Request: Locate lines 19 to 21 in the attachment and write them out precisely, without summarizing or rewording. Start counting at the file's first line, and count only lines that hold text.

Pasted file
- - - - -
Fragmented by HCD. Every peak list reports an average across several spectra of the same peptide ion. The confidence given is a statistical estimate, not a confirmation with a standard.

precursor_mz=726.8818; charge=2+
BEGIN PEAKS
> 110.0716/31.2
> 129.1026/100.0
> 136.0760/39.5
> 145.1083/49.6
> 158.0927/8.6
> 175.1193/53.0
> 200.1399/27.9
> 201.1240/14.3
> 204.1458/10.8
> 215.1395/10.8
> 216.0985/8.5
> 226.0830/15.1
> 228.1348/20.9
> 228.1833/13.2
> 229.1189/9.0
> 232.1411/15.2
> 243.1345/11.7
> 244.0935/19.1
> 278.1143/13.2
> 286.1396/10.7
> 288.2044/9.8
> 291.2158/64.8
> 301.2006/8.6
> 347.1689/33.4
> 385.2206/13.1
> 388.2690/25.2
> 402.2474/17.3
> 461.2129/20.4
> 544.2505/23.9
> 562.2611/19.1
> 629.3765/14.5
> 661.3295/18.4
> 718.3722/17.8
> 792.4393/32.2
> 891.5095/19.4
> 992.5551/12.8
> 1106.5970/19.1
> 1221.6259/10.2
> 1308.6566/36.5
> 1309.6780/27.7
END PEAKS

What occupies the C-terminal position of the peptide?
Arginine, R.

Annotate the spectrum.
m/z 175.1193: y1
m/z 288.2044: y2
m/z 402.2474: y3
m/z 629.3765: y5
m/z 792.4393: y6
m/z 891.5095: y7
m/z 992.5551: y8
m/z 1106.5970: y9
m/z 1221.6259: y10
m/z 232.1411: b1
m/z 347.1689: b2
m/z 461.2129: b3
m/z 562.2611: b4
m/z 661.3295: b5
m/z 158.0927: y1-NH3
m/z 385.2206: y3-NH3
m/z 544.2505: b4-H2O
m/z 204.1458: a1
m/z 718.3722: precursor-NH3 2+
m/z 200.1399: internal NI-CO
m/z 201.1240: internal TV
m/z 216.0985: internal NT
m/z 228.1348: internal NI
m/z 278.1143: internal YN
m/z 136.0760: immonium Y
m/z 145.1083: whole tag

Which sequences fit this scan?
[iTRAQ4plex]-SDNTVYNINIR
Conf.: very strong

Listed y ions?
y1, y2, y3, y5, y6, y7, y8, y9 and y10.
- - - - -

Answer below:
> 232.1411/15.2
> 243.1345/11.7
> 244.0935/19.1